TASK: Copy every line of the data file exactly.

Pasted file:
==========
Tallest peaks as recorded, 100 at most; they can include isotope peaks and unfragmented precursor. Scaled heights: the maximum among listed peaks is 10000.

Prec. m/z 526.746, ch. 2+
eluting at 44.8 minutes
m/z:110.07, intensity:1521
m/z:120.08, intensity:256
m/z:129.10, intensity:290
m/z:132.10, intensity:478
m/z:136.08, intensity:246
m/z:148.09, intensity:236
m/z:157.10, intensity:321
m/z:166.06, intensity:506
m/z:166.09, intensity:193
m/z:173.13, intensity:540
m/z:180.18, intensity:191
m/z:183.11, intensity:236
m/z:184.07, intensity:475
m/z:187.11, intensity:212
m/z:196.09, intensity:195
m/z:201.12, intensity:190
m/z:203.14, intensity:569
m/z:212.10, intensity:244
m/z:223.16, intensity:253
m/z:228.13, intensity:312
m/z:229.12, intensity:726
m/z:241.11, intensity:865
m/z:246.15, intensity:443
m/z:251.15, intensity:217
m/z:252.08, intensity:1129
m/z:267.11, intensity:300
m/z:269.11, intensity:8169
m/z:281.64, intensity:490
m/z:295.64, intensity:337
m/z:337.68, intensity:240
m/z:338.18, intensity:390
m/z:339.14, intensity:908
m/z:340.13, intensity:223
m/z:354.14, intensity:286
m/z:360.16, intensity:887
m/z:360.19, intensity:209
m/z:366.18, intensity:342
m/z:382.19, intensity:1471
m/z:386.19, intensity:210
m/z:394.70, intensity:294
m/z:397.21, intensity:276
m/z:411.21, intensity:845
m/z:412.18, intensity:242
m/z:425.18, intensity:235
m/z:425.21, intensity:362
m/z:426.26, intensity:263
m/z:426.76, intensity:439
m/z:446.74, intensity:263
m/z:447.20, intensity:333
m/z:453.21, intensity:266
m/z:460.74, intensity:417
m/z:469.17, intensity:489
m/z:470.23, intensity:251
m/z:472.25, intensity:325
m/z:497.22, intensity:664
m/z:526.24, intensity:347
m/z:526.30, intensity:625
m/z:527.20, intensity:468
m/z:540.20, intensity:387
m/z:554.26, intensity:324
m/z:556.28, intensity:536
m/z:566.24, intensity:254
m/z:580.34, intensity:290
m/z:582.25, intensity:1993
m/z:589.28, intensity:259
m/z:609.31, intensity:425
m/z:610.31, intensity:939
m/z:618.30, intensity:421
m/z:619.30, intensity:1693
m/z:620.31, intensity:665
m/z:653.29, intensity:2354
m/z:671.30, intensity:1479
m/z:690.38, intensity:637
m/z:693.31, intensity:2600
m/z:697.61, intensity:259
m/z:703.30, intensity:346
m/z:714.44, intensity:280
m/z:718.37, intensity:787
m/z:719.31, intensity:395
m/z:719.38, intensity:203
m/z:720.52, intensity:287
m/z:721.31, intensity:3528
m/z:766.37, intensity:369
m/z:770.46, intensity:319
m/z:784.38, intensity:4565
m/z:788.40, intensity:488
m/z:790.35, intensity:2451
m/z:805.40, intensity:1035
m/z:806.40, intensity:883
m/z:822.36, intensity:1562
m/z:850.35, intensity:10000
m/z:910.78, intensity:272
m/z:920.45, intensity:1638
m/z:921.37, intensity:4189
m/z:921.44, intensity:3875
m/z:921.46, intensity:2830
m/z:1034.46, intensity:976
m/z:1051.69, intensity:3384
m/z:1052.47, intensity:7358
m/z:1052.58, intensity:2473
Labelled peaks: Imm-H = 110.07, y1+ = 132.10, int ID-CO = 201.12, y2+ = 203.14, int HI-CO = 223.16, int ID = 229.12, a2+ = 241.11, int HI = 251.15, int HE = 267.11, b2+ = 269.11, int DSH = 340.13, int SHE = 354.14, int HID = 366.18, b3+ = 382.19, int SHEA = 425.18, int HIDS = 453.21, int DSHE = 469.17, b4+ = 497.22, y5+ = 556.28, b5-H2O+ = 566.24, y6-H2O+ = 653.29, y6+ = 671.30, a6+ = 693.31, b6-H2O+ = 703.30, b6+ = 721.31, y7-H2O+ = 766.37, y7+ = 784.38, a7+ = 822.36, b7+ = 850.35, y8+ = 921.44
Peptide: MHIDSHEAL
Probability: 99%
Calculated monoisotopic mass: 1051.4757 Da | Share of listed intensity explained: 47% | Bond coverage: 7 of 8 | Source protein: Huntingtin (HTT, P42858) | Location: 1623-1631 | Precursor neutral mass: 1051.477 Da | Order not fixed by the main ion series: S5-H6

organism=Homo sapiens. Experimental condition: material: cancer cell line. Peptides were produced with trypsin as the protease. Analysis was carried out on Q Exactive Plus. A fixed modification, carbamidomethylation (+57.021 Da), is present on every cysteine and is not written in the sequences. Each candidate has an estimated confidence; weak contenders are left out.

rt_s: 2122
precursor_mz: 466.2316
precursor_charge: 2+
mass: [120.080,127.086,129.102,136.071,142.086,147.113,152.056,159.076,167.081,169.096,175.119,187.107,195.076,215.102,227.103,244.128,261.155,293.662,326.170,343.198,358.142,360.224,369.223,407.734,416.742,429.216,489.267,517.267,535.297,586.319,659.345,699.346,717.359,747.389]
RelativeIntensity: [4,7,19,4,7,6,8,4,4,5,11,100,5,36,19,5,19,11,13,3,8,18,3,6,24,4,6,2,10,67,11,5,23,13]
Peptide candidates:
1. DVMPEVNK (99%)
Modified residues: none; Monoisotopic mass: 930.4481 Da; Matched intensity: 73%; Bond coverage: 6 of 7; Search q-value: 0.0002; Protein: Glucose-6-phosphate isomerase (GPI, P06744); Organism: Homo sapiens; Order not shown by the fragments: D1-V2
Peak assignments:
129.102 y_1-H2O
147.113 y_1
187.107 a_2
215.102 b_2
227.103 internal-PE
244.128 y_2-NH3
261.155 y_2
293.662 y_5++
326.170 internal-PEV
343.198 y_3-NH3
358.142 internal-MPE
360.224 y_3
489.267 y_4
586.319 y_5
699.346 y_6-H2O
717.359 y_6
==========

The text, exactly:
Tallest peaks as recorded, 100 at most; they can include isotope peaks and unfragmented precursor. Scaled heights: the maximum among listed peaks is 10000.

Prec. m/z 526.746, ch. 2+
eluting at 44.8 minutes
m/z:110.07, intensity:1521
m/z:120.08, intensity:256
m/z:129.10, intensity:290
m/z:132.10, intensity:478
m/z:136.08, intensity:246
m/z:148.09, intensity:236
m/z:157.10, intensity:321
m/z:166.06, intensity:506
m/z:166.09, intensity:193
m/z:173.13, intensity:540
m/z:180.18, intensity:191
m/z:183.11, intensity:236
m/z:184.07, intensity:475
m/z:187.11, intensity:212
m/z:196.09, intensity:195
m/z:201.12, intensity:190
m/z:203.14, intensity:569
m/z:212.10, intensity:244
m/z:223.16, intensity:253
m/z:228.13, intensity:312
m/z:229.12, intensity:726
m/z:241.11, intensity:865
m/z:246.15, intensity:443
m/z:251.15, intensity:217
m/z:252.08, intensity:1129
m/z:267.11, intensity:300
m/z:269.11, intensity:8169
m/z:281.64, intensity:490
m/z:295.64, intensity:337
m/z:337.68, intensity:240
m/z:338.18, intensity:390
m/z:339.14, intensity:908
m/z:340.13, intensity:223
m/z:354.14, intensity:286
m/z:360.16, intensity:887
m/z:360.19, intensity:209
m/z:366.18, intensity:342
m/z:382.19, intensity:1471
m/z:386.19, intensity:210
m/z:394.70, intensity:294
m/z:397.21, intensity:276
m/z:411.21, intensity:845
m/z:412.18, intensity:242
m/z:425.18, intensity:235
m/z:425.21, intensity:362
m/z:426.26, intensity:263
m/z:426.76, intensity:439
m/z:446.74, intensity:263
m/z:447.20, intensity:333
m/z:453.21, intensity:266
m/z:460.74, intensity:417
m/z:469.17, intensity:489
m/z:470.23, intensity:251
m/z:472.25, intensity:325
m/z:497.22, intensity:664
m/z:526.24, intensity:347
m/z:526.30, intensity:625
m/z:527.20, intensity:468
m/z:540.20, intensity:387
m/z:554.26, intensity:324
m/z:556.28, intensity:536
m/z:566.24, intensity:254
m/z:580.34, intensity:290
m/z:582.25, intensity:1993
m/z:589.28, intensity:259
m/z:609.31, intensity:425
m/z:610.31, intensity:939
m/z:618.30, intensity:421
m/z:619.30, intensity:1693
m/z:620.31, intensity:665
m/z:653.29, intensity:2354
m/z:671.30, intensity:1479
m/z:690.38, intensity:637
m/z:693.31, intensity:2600
m/z:697.61, intensity:259
m/z:703.30, intensity:346
m/z:714.44, intensity:280
m/z:718.37, intensity:787
m/z:719.31, intensity:395
m/z:719.38, intensity:203
m/z:720.52, intensity:287
m/z:721.31, intensity:3528
m/z:766.37, intensity:369
m/z:770.46, intensity:319
m/z:784.38, intensity:4565
m/z:788.40, intensity:488
m/z:790.35, intensity:2451
m/z:805.40, intensity:1035
m/z:806.40, intensity:883
m/z:822.36, intensity:1562
m/z:850.35, intensity:10000
m/z:910.78, intensity:272
m/z:920.45, intensity:1638
m/z:921.37, intensity:4189
m/z:921.44, intensity:3875
m/z:921.46, intensity:2830
m/z:1034.46, intensity:976
m/z:1051.69, intensity:3384
m/z:1052.47, intensity:7358
m/z:1052.58, intensity:2473
Labelled peaks: Imm-H = 110.07, y1+ = 132.10, int ID-CO = 201.12, y2+ = 203.14, int HI-CO = 223.16, int ID = 229.12, a2+ = 241.11, int HI = 251.15, int HE = 267.11, b2+ = 269.11, int DSH = 340.13, int SHE = 354.14, int HID = 366.18, b3+ = 382.19, int SHEA = 425.18, int HIDS = 453.21, int DSHE = 469.17, b4+ = 497.22, y5+ = 556.28, b5-H2O+ = 566.24, y6-H2O+ = 653.29, y6+ = 671.30, a6+ = 693.31, b6-H2O+ = 703.30, b6+ = 721.31, y7-H2O+ = 766.37, y7+ = 784.38, a7+ = 822.36, b7+ = 850.35, y8+ = 921.44
Peptide: MHIDSHEAL
Probability: 99%
Calculated monoisotopic mass: 1051.4757 Da | Share of listed intensity explained: 47% | Bond coverage: 7 of 8 | Source protein: Huntingtin (HTT, P42858) | Location: 1623-1631 | Precursor neutral mass: 1051.477 Da | Order not fixed by the main ion series: S5-H6

organism=Homo sapiens. Experimental condition: material: cancer cell line. Peptides were produced with trypsin as the protease. Analysis was carried out on Q Exactive Plus. A fixed modification, carbamidomethylation (+57.021 Da), is present on every cysteine and is not written in the sequences. Each candidate has an estimated confidence; weak contenders are left out.

rt_s: 2122
precursor_mz: 466.2316
precursor_charge: 2+
mass: [120.080,127.086,129.102,136.071,142.086,147.113,152.056,159.076,167.081,169.096,175.119,187.107,195.076,215.102,227.103,244.128,261.155,293.662,326.170,343.198,358.142,360.224,369.223,407.734,416.742,429.216,489.267,517.267,535.297,586.319,659.345,699.346,717.359,747.389]
RelativeIntensity: [4,7,19,4,7,6,8,4,4,5,11,100,5,36,19,5,19,11,13,3,8,18,3,6,24,4,6,2,10,67,11,5,23,13]
Peptide candidates:
1. DVMPEVNK (99%)
Modified residues: none; Monoisotopic mass: 930.4481 Da; Matched intensity: 73%; Bond coverage: 6 of 7; Search q-value: 0.0002; Protein: Glucose-6-phosphate isomerase (GPI, P06744); Organism: Homo sapiens; Order not shown by the fragments: D1-V2
Peak assignments:
129.102 y_1-H2O
147.113 y_1
187.107 a_2
215.102 b_2
227.103 internal-PE
244.128 y_2-NH3
261.155 y_2
293.662 y_5++
326.170 internal-PEV
343.198 y_3-NH3
358.142 internal-MPE
360.224 y_3
489.267 y_4
586.319 y_5
699.346 y_6-H2O
717.359 y_6